Pakou Hang + Hmong Farmers
Written by guest blogger, Erin Larson
Minnesota has one of the largest Hmong-American populations in the United States.
By 1980, Hmong farmers moved to the metro areas of Minnesota, revitalizing the urban farmers markets. Hmong refugees settled from Laos and Thailand to Minnesota following the Vietnam War.
|Pakou Hang speaking at the Minnesota FFA Convention|
“Wherever [Hmongs] have gone, Hmong people have farmed,” said Pakou Hang, executive director and co-founder of Hmong American Farmers Association (HAFA).
Pakou spoke at the second general session of the 2017 Minnesota FFA Convention. In her keynote address, Pakou spoke on behalf of Hmong farmers and their role in Minnesota agriculture.
“It is great to work in agriculture, a field that encourages people to grow, produce and provide food for others,” said Pakou.
Pakou has worked for more than 12 years as a community organizer and graduated from the University of Minnesota in 2008 with a Masters in Political Science. She obtained her undergraduate degree from Yale University in 1999.
Pakou works closely with Minnesota Hmong farmers, particularly on the HAFA farm.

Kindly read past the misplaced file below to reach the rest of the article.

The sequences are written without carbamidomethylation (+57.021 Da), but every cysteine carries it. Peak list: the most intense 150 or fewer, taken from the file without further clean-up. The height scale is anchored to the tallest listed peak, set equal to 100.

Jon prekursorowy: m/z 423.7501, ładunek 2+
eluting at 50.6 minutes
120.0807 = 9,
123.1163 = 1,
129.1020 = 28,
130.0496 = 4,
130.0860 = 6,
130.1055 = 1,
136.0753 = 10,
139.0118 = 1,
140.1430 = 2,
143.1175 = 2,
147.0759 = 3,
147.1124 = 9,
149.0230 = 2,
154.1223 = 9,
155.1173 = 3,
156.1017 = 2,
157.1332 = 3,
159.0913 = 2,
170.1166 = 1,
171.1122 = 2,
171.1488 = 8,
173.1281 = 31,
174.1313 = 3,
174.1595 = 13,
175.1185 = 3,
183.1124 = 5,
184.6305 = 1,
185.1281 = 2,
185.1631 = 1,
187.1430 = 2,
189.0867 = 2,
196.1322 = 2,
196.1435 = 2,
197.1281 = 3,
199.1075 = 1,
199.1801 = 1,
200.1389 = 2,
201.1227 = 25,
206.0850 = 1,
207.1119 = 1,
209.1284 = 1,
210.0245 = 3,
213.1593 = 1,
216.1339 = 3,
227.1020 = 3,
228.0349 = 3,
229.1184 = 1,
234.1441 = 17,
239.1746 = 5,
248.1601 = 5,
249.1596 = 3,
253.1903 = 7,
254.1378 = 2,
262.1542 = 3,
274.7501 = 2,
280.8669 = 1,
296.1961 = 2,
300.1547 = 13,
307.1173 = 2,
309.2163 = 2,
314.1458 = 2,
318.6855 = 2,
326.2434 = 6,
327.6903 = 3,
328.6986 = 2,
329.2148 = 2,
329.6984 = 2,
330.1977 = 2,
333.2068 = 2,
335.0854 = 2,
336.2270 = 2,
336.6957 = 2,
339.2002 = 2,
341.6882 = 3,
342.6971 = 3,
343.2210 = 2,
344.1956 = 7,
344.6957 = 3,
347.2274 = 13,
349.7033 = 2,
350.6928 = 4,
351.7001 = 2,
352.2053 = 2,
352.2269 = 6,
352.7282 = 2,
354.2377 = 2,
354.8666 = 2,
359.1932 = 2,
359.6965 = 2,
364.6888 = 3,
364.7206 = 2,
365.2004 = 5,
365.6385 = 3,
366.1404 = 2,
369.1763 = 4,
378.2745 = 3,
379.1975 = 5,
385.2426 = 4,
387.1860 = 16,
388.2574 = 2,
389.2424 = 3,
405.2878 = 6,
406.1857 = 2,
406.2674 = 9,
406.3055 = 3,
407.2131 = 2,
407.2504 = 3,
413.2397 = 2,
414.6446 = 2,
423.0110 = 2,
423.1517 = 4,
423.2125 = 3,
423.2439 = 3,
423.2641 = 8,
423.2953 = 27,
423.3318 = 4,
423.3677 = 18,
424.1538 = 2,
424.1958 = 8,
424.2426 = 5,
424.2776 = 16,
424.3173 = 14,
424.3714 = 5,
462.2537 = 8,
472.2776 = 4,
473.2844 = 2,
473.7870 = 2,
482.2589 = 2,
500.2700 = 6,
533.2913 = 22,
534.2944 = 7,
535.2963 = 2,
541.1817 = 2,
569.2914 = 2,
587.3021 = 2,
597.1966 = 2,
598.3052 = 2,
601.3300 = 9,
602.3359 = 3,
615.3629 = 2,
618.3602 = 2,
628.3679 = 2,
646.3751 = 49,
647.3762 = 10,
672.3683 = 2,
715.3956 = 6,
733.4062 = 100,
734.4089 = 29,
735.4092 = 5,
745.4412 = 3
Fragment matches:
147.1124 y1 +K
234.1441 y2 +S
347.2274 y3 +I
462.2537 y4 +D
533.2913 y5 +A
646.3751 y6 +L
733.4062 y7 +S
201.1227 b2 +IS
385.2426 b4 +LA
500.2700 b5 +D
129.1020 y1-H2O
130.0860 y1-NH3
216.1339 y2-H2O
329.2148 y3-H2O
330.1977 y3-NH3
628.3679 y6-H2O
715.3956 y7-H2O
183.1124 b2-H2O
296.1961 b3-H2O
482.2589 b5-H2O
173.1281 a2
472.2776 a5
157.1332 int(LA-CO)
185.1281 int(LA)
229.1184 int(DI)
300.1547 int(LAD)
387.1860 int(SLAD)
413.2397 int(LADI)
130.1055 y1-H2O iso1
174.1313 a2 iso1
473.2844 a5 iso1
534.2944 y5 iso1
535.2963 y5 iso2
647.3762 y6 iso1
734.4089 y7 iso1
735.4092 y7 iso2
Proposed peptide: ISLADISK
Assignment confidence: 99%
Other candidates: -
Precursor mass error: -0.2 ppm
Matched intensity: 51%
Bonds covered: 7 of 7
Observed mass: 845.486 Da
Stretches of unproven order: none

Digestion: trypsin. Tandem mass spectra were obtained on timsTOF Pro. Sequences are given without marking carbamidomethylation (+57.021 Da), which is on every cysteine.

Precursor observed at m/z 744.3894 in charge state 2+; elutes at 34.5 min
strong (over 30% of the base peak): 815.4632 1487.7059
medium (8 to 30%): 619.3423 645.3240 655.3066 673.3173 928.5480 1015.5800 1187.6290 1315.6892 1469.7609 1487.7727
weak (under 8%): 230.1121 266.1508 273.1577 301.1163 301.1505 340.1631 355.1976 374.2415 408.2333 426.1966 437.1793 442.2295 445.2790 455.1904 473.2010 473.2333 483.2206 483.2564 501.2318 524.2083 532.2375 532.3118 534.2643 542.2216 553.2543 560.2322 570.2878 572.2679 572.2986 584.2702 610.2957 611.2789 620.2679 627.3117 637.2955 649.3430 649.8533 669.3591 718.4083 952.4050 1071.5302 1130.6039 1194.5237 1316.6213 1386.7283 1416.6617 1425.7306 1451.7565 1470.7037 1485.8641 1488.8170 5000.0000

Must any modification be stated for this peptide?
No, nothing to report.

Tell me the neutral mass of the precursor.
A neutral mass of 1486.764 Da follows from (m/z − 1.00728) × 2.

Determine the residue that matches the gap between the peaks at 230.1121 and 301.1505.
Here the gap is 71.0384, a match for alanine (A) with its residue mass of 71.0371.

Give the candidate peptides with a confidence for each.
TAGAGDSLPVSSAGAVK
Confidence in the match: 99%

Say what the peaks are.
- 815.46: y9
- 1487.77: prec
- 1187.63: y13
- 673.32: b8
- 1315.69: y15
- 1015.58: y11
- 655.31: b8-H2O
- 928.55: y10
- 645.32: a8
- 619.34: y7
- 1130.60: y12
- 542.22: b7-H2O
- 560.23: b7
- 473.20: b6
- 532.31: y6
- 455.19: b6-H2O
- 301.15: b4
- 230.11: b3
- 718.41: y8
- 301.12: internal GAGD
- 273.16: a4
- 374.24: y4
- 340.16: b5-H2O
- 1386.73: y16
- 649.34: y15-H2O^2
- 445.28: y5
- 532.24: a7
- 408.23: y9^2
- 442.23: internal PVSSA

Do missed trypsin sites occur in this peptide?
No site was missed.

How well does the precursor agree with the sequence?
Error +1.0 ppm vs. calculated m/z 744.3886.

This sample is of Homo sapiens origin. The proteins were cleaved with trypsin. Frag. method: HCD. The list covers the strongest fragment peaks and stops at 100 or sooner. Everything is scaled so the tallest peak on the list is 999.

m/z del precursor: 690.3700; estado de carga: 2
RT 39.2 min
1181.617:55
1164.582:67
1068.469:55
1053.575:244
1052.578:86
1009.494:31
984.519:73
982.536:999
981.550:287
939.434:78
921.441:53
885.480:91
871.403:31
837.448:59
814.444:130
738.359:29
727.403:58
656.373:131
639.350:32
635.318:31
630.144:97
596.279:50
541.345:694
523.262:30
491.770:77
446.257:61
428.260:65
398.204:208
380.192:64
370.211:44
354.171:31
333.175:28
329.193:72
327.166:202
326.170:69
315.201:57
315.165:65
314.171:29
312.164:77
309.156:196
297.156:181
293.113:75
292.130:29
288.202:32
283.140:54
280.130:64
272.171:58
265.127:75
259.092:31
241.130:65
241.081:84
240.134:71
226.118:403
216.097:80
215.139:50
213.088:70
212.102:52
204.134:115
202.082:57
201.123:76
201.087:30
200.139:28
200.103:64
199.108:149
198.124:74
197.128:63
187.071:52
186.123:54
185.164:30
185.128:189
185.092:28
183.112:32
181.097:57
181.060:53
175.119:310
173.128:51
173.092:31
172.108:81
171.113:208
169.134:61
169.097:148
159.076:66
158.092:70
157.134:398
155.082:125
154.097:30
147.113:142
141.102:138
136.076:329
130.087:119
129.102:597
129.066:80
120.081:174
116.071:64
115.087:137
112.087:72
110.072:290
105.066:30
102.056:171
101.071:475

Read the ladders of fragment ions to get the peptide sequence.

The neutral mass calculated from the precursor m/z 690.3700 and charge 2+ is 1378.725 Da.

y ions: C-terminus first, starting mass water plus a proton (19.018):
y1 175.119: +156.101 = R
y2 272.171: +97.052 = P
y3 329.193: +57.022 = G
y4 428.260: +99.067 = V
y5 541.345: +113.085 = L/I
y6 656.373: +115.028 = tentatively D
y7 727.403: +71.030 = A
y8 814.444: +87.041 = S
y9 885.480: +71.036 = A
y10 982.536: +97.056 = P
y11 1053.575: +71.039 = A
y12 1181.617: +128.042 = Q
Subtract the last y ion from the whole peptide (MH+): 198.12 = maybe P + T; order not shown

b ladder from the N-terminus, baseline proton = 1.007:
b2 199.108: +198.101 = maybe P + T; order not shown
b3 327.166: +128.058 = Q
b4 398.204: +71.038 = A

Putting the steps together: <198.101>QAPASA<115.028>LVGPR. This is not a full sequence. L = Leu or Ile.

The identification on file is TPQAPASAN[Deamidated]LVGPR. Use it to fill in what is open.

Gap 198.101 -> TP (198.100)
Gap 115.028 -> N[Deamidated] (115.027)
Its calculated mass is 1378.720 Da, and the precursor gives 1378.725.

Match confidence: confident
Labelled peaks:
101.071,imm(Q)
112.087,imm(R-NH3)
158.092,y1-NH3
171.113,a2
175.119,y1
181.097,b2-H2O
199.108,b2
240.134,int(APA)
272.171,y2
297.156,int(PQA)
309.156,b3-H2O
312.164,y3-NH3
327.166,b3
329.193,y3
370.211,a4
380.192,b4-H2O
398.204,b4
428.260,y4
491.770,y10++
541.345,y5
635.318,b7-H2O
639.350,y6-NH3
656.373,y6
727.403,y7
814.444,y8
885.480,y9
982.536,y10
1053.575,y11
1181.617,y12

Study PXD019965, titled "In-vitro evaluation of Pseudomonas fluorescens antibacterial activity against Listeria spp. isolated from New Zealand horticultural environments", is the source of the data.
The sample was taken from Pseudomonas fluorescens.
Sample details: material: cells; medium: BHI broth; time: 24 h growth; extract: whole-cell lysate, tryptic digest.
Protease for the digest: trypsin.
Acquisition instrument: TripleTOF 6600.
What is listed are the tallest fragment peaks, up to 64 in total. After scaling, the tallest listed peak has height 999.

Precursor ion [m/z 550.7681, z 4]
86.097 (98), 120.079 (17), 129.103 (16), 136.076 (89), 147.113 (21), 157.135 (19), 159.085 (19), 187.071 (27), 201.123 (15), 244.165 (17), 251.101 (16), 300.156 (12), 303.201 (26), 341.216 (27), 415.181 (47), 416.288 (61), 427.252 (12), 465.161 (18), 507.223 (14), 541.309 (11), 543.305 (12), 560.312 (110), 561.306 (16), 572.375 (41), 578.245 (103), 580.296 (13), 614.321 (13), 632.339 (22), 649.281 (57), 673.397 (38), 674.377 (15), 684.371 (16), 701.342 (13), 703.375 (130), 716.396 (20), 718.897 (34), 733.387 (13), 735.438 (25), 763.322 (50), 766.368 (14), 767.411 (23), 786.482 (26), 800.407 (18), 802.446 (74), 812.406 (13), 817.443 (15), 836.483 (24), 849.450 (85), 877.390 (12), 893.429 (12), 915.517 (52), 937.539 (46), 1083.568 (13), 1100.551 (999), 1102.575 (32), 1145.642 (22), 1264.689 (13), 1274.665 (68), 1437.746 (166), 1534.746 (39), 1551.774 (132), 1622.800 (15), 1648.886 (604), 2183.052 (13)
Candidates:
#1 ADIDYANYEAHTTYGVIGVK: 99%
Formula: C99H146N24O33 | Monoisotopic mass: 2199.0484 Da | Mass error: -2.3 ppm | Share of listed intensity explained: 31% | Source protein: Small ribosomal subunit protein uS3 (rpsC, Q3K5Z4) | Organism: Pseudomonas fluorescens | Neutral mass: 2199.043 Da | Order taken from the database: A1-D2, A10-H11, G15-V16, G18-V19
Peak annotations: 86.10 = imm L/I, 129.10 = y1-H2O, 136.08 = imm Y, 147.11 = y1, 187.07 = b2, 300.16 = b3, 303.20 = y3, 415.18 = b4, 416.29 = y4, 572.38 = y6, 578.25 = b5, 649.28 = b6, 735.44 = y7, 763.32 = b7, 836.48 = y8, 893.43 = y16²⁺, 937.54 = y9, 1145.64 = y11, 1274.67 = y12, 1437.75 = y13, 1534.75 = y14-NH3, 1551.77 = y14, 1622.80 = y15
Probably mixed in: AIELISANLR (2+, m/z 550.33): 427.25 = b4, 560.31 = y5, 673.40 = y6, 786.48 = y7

The farm is a 155-acre research and incubator farm, just 15 miles south of St. Paul, near Minnesota Highway 52. HAFA sub-leases the land to its members while maintaining research and demonstration plots to provide continuing education in sustainable agricultural practices to its member-farmers.
“We grow traditional crops found in Minnesota in addition to Oriental crops,” said Pakou.
The HAFA Farm began in 2013. Since it’s start, HAFA has begun implementing sustainable agricultural practices such as composting, succession planting, installing grass roadways and laying of erosion blankets. The HAFA farm has a plan for bees, supplying a whole farm pollinator.
In 2011, HAFA implemented numerous bicultural and bilingual trainings, to become better land stewards. Hmong farmers are committed to building healthy farms that takes into consideration of soil and water quality, biodiversity, farmer and consumer health and economic sustainability.
According to a recent study, funded by the United States Department of Agriculture (USDA), Hmong American farmers make up over half of all producers at farmers markets in the Twin Cities’ metropolitan area. Nearly 40 percent of the food produced at the HAFA farm go to a the farmers markets. The remaining 60 percent remain within the Twin Cities, donated to more than 120 schools and community groups.
“We farm for the same purpose as the large-scale farmer,” said Pakou . “We value the importance to feed people.”
To learn more about HAFA, visit their page on Facebook – Hmong American Farmers Association.